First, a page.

Dear Readers: Every year I step away from my column to work on other projects. I hope you enjoy these "Best Of" columns. Today's topic is: Homeworking. I'll be back with fresh columns next week.

Dear Amy: My wife wants to change careers and open a bakery. I know she will be successful, because she is successful in everything she has ever done. My issue is that she expects me to work there, as well.

She told me I could, "Clean pans, bus tables and take out the trash."

I have a home-based business and vowed years ago that I would never again work in restaurants unless (my) financial need dictated it.

The only time I even hinted at the fact that I didn't want to work there, she called me lazy and unsupportive (I typically work about 15 or 20 hours a week).

How can I tell her that I don't want to be involved in the day-to-day operation of her new business, and at the same time convey that I support her fully?

Amy says: While getting relatives to work in the family business is a time-tested recipe for success, compelling a spouse to take out your trash is a less-than-savory ingredient in a marriage.

Would you accuse your wife of being lazy or unsupportive if she didn't want to sweep your office floor or tote your mass mailing to the post office for you?

I suggest you tell your wife that while you won't be working at her business, you'd be happy to help her strategize and develop a business plan that doesn't involve you being her (trash) bag man.

However, seeing as you keep a less than part-time work schedule, you absolutely must pick up any slack — and trash — at home. (May 2011)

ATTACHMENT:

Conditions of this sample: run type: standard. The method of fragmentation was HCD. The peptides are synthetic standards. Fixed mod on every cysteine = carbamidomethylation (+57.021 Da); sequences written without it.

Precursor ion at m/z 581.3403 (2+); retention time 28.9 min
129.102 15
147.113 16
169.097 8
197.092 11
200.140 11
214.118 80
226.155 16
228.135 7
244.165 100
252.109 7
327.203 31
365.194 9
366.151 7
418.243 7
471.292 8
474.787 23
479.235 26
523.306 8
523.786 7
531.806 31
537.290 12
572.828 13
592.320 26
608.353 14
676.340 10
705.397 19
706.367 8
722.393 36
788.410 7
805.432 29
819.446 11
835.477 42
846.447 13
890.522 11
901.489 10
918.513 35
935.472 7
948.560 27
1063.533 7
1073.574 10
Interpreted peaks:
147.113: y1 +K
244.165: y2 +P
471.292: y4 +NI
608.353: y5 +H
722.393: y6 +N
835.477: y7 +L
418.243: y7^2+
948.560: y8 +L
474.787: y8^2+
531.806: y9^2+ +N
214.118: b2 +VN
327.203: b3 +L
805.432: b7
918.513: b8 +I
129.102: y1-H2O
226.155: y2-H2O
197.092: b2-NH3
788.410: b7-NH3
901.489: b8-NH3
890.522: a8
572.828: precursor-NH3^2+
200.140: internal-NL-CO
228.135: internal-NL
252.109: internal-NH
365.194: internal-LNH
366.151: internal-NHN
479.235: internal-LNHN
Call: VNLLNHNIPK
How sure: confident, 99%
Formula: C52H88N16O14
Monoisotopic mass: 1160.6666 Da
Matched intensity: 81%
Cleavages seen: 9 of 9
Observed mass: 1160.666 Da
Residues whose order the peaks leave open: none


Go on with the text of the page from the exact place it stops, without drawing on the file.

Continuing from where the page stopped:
Dear Amy: My husband desperately wants to be a famous published author.

I edited his book numerous times before it got "published" online, and now he is writing stories online that he hopes to compile into a novel.

He expects me to edit all of these stories.

Being his editor before was awful. Although he fixed what I suggested and I helped him make the writing tighter, he didn't learn from it and made the same mistakes over and over again.

I pulled back from editing because of my demanding full-time job. I am still expected to read everything he writes, and I struggle.

First, I am confronted by all those mistakes. Second, I am confronted by his needy questions: "Did you like this?" "What did you think about that event?" "Was it good?"

He has participated in writing groups but left them. He took a writing class, but had conflicts with the instructor — an award-winning author.

He yearns for my approval. He craves adoring accolades. And he is driving me nuts.

Amy says: Some spouses can write and edit together, but for many couples, these two roles don't mix well.

It is important for spouses to know that their partners are on their side. But it is also important for your husband to realize that demanding your praise makes you hostile toward his creative projects.

You can say, "I am your biggest fan. But I don't love every single thing you write. I can't edit you because it leads to conflict. Also, I just don't want to."

Your husband should hire an editor/assistant. Ideally, paying someone would compel him to take edits and suggestions. Unfortunately, he wants to cut corners without improving his work; he also wants the fame along with the accolades from you.

In short, he sounds like every needy, unpublished and eager writer I know.

Your adoring accolades will mean nothing if you are not also honest. If he can't handle your honesty, you should decline these bids for praise. (September 2011)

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